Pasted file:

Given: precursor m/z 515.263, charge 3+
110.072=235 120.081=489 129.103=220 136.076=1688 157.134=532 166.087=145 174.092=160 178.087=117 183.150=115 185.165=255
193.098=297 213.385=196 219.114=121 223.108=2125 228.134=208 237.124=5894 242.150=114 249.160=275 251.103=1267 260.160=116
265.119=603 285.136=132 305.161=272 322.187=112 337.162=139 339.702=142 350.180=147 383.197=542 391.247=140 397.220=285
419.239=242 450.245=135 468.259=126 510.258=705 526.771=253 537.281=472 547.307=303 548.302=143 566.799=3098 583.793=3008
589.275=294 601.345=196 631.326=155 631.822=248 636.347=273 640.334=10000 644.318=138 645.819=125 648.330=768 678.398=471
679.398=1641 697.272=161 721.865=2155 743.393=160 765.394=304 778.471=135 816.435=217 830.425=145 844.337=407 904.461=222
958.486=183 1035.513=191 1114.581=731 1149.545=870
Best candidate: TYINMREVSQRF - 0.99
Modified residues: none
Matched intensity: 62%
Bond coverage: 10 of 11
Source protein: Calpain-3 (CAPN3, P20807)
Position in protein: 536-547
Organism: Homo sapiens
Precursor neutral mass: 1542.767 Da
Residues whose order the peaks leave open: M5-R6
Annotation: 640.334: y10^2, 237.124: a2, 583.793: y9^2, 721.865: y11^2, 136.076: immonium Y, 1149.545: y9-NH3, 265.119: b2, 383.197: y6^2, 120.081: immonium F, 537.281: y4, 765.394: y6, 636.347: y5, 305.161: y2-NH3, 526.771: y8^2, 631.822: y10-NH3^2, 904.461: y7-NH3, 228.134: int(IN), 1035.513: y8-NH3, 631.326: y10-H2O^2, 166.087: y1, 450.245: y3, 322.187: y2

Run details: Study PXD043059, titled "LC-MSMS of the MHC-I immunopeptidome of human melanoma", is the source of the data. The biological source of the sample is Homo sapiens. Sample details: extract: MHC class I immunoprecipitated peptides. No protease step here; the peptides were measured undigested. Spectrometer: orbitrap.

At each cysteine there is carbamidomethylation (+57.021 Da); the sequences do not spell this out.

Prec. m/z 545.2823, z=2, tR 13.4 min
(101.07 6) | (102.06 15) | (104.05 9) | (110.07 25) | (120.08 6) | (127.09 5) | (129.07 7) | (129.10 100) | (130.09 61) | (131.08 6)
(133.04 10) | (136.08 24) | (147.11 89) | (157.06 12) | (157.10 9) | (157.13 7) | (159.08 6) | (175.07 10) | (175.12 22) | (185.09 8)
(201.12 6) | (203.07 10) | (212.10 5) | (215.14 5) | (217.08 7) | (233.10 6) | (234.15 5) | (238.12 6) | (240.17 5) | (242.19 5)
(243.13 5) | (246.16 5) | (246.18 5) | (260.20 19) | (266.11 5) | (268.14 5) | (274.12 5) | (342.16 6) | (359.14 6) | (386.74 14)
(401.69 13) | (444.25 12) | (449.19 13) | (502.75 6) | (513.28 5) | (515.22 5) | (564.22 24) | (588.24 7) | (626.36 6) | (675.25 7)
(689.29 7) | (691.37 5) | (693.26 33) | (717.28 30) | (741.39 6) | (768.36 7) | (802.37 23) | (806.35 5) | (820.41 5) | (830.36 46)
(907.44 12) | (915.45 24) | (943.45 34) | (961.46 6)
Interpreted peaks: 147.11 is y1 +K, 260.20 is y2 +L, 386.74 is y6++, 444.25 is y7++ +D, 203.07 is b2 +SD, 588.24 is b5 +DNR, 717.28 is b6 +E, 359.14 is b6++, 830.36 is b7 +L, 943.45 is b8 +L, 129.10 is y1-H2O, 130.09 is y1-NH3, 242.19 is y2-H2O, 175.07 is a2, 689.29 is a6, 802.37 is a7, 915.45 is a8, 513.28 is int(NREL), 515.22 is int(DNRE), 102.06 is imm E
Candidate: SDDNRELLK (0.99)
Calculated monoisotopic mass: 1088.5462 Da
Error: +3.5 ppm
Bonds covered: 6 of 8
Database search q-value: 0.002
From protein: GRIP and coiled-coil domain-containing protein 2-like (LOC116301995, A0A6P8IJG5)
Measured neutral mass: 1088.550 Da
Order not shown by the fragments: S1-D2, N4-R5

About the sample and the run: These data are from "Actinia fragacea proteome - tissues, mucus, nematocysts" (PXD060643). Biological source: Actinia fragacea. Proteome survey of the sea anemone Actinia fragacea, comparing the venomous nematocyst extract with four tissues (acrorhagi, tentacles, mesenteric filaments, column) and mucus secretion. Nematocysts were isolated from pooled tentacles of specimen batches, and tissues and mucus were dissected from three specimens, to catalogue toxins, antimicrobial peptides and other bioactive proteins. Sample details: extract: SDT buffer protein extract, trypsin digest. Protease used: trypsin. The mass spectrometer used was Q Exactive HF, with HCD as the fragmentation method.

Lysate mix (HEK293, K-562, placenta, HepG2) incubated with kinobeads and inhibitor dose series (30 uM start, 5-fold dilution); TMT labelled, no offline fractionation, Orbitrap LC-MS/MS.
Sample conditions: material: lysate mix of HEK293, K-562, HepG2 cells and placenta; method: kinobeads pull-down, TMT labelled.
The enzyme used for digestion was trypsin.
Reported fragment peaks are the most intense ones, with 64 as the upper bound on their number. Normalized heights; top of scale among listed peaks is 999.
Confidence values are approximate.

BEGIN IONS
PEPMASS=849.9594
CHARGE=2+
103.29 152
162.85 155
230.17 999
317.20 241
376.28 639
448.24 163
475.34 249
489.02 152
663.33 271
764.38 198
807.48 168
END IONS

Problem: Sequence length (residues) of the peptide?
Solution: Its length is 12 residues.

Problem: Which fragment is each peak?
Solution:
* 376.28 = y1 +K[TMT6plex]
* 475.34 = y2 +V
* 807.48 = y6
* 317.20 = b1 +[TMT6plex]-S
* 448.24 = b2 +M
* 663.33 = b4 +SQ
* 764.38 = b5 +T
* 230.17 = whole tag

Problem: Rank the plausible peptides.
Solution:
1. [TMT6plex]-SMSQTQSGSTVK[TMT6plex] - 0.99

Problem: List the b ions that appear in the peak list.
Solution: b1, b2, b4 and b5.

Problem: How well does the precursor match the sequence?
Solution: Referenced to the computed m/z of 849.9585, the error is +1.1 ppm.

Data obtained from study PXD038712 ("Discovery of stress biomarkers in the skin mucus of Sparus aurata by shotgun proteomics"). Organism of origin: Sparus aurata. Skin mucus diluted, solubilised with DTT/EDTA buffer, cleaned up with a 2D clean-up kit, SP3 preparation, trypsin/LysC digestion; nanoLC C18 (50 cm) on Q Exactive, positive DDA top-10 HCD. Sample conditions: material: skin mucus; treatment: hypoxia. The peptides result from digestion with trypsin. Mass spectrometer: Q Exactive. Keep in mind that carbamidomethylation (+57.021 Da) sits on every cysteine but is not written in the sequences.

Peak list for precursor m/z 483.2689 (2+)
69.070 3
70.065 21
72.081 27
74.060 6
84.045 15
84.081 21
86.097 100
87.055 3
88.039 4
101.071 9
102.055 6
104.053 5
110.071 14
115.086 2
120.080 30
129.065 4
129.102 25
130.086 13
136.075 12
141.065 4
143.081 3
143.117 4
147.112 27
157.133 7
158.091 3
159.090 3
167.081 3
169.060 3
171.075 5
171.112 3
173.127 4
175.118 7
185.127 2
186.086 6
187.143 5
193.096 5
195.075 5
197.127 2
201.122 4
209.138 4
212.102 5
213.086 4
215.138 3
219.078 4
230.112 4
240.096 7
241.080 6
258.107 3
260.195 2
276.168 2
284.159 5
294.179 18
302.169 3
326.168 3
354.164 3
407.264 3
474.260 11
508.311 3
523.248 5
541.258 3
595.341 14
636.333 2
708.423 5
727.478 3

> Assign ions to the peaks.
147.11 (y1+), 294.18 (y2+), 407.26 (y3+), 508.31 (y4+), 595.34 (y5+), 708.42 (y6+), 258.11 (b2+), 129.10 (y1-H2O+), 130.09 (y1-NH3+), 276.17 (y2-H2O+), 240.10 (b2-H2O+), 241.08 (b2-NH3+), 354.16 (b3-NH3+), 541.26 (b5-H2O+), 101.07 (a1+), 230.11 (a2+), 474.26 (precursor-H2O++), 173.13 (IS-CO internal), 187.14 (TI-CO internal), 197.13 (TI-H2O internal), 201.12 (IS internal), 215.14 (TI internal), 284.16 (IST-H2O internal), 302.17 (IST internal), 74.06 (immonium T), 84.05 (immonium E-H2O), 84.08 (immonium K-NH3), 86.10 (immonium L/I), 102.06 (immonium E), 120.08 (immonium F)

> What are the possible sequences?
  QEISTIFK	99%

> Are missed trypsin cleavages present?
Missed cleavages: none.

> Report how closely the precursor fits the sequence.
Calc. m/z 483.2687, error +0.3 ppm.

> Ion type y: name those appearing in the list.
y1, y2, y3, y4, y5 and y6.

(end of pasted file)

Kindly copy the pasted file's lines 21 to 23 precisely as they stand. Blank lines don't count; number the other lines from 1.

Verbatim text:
Prec. m/z 545.2823, z=2, tR 13.4 min
(101.07 6) | (102.06 15) | (104.05 9) | (110.07 25) | (120.08 6) | (127.09 5) | (129.07 7) | (129.10 100) | (130.09 61) | (131.08 6)
(133.04 10) | (136.08 24) | (147.11 89) | (157.06 12) | (157.10 9) | (157.13 7) | (159.08 6) | (175.07 10) | (175.12 22) | (185.09 8)